The Tell-Tale Signs of Carpenter Ants

Carpenter ants are one of the most valuable insects on earth. They chew galleries in wood that form sawdust and rots providing compost for new growth. However, when carpenter ants enter your home or building they are a highly destructive pest. An infestation of carpenter ants often goes unnoticed until major damage is found.

Damage caused by carpenter ants is often confused with termites. Termites feed off the cellulose in the wood and carpenter ants feed off sources of protein and sugar. Carpenter ants create galleries in the wood for passageways and movement to and from the nest. They prefer damp, moist wood that’s decaying. Most home/building carpenter ant infestations are found around windows, roof eaves, decks and porches because they are vulnerable to moisture.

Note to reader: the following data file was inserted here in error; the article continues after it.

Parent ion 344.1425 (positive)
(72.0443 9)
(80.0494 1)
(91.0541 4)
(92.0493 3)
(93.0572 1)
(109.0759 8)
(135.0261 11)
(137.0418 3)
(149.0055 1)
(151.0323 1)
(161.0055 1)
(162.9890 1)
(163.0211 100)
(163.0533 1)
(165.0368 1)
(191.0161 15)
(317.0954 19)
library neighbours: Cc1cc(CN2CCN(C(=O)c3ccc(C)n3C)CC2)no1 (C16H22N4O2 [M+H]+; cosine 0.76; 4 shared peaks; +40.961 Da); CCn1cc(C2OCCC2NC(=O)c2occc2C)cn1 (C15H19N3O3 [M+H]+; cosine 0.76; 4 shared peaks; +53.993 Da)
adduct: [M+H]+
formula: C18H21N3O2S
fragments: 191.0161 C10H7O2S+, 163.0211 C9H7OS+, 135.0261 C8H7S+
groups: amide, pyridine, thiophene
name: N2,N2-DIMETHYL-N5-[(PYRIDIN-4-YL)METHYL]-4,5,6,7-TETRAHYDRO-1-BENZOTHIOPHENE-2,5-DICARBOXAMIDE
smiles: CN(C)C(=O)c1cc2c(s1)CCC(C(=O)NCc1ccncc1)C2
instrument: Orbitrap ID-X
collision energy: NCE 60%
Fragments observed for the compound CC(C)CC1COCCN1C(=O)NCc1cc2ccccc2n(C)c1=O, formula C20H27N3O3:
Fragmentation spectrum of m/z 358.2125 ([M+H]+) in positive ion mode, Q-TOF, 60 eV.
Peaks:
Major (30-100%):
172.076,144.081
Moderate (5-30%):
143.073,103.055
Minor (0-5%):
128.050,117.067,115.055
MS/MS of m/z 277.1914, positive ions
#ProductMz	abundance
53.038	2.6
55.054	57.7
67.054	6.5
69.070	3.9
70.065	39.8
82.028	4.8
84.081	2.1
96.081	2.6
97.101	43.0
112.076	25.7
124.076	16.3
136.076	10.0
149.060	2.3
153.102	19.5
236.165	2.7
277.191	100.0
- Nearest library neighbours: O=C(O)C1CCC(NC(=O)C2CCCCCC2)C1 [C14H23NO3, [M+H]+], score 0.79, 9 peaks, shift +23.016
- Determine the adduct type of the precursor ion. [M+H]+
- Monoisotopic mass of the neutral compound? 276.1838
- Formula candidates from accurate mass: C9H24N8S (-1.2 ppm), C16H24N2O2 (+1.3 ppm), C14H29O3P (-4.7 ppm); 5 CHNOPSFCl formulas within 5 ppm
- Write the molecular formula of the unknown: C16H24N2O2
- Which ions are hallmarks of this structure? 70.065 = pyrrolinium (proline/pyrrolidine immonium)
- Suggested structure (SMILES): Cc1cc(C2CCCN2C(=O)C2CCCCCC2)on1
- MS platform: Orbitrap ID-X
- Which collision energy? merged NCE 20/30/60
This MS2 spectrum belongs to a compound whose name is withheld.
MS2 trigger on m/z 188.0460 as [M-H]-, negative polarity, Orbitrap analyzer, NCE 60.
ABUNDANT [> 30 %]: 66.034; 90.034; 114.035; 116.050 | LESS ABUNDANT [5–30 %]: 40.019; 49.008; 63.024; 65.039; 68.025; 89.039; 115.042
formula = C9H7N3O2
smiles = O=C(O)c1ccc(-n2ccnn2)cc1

Carpenter ants can damage the wood used in the construction of buildings and homes. They leave behind sawdust, also known as frass, that can provide clues to the location of their nests. Decayed wood inside of buildings usually are the result of a plumbing leak, poor air circulation and condensation. Nests have been found behind bathroom tiles and under sinks, roofing and attic beams. Carpenter ants also nest in dry areas such as hollow doors, wall voids and foam insulation. Nests found in dry areas are called satellite nests because no eggs are laid. Satellite nests contain mature larvae (the workers) and are used for transport between the parent colony and the satellite colonies.

Control of carpenter ant infestations often involves the use of pesticides in the form of liquids or dust. Pesticide dusts can be injected in to the galleries and areas where the ants are living. Liquids are applied in places that foraging ants pick up the poison and carry back to the colonies. If you observe the telltale signs of carpenter ants, chances are you have a problem much larger than a few ants. Damage to wood structures varies. A professional pest control company should be consulted to determine the scope of the problem. Early identification is important to prevent damage from occurring in your home or building.